Once your business name has been approved, you will receive a notification from the provincial government and obtain a Name Request (NR) number. You will then have 56 calendar days to register your business in British Columbia.
To register your business as a sole proprietor or partnership, you will need to pay a $40 one-time fee. In the application, you will provide your registered business name, your business address, and your name. If you use Ownr to register your sole proprietorship, it costs $49 plus GST, which includes the cost of registration and up to 30 preliminary name searches.
You can register online through the BC Business Registry where your form is automatically submitted to the provincial government. You can also register in person using a paper form at your local Service BC Centre, or mail in your form along with a cheque or money order. It normally takes five working days for your Statement of Registration to be processed.
If you are registering as a corporation, you will need to approve your corporation’s name first, and then create a Corporate Online account. You will need to create your Articles of Incorporation and prepare an incorporation agreement. You can then submit the incorporation application online or by mail. The government will charge a $350 filing fee in addition to the $31.50 name reservation fee. This process can be time-consuming and confusing, so many corporations consult with a lawyer to ensure they are registered properly in British Columbia. Registering with the government directly will not provide your company formation legal documents, which generally need to be created by a lawyer.
You can incorporate for a fraction of what a lawyer would cost, and with much less hassle through Ownr’s incorporation services. You will receive a complete incorporation package that includes your name search report, Articles of Incorporation, company formation documents (Minute Book), and business number. The cost is $699 plus GST.
Registering your business in Alberta
To register a sole proprietorship or partnership in Alberta, you will need to register your business name first. You will then need to compile some requested information, including your approved business name, business address, and the provincial license type you are applying for. You can register your business at your local business registry in person or online through the government of Alberta website. It costs $50 to register a sole proprietorship or partnership in Alberta.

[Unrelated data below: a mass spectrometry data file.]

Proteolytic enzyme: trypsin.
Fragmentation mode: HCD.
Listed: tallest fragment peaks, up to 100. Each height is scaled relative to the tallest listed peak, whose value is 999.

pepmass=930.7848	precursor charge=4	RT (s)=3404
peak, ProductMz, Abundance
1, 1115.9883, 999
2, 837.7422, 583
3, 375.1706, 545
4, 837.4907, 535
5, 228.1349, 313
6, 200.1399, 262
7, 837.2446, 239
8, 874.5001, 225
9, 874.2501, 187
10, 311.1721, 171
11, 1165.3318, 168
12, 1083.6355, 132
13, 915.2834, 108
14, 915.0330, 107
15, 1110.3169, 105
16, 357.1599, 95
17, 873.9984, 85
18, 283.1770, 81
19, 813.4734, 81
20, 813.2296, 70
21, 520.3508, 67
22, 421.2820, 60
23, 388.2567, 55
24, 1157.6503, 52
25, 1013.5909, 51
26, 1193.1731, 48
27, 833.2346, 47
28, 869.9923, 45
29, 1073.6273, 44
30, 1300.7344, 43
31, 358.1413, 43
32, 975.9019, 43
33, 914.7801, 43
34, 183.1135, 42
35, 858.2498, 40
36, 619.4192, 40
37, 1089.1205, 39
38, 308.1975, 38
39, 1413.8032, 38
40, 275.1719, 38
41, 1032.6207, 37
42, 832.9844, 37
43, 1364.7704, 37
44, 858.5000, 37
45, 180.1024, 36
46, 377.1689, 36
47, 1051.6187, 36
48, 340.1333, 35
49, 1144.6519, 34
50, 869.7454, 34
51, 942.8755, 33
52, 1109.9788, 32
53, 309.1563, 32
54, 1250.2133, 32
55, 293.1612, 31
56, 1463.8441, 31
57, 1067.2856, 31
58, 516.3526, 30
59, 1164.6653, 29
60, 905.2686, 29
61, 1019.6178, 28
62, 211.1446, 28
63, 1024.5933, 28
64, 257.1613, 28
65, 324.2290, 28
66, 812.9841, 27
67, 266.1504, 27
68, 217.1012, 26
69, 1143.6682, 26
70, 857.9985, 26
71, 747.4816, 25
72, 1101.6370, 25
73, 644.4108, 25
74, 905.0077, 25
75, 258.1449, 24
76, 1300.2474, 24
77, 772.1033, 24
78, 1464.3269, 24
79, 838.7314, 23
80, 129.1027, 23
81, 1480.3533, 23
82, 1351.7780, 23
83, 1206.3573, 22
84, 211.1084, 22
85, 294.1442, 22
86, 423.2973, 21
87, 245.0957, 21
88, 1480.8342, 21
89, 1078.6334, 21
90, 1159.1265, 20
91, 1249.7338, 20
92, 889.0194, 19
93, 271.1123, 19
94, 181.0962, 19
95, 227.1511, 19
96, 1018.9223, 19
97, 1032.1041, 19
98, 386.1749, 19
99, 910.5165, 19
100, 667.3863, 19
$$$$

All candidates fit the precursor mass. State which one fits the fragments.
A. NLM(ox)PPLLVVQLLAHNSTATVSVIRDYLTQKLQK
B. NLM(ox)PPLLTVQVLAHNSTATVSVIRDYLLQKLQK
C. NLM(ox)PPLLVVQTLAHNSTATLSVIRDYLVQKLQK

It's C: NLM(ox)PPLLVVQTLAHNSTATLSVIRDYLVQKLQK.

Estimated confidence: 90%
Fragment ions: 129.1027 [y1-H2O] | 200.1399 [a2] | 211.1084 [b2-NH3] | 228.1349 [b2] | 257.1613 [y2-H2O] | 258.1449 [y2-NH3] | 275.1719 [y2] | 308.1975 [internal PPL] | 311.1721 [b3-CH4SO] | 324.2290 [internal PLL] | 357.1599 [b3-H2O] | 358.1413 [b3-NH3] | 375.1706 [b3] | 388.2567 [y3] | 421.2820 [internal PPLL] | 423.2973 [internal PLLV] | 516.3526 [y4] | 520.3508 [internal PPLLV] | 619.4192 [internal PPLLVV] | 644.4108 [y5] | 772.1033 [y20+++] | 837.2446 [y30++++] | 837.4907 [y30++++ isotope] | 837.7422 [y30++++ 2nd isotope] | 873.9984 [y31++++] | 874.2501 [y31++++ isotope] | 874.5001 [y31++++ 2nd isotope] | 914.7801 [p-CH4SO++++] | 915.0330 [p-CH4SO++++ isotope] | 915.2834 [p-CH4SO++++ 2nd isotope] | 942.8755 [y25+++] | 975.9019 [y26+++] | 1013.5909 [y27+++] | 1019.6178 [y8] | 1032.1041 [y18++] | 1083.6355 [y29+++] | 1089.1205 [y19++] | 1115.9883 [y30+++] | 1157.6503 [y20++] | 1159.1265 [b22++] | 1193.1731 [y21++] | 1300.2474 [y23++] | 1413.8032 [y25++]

If you use Ownr to register your sole proprietorship, it costs $49 plus GST, which includes the cost of registration and up to 30 preliminary name searches. Ownr is not able to register partnerships at this time.
If you would like to register a corporation in Alberta, you will first need to order a NUANS name search for your business name. After receiving the name reservation, the government will charge $275 to register the corporation. This isn’t the total cost, however, as many corporations in Alberta will register through a lawyer to ensure everything is done correctly. A lawyer is generally required to provide your company formation legal documents.
You can incorporate for a fraction of what a lawyer would cost, and with much less hassle, through Ownr. You will receive a complete incorporation package that includes your name search report, Articles of Incorporation, company formation documents or Minute Book, and business number. The cost is $599 plus GST.
Registering your business in Ontario
If your sole proprietorship or partnership is based in Ontario, you can register online or by mail through the Ontario Business Registry, or in person at a Service Ontario location. You will need to provide your name, address, a valid email address, a description of what your business will be doing, the name of your partners (if any), as well as the partnership agreement you have in place, if applicable.
You will need to pay a $60 fee to register your Ontario business online, or an $80 fee if you register by mail. There is an additional charge for name searches ranging from $8 to $26, depending on your search type. However, if you use Ownr to register your sole proprietorship, it costs $49 plus HST, which includes the cost of registration and up to 30 name searches.
Once your business has been registered, you will receive a nine-digit Business Identification Number (BIN), which will identify your business as registered in Ontario. You can then use your BIN number to open a business account, access a business loan, and access wholesale prices from your suppliers.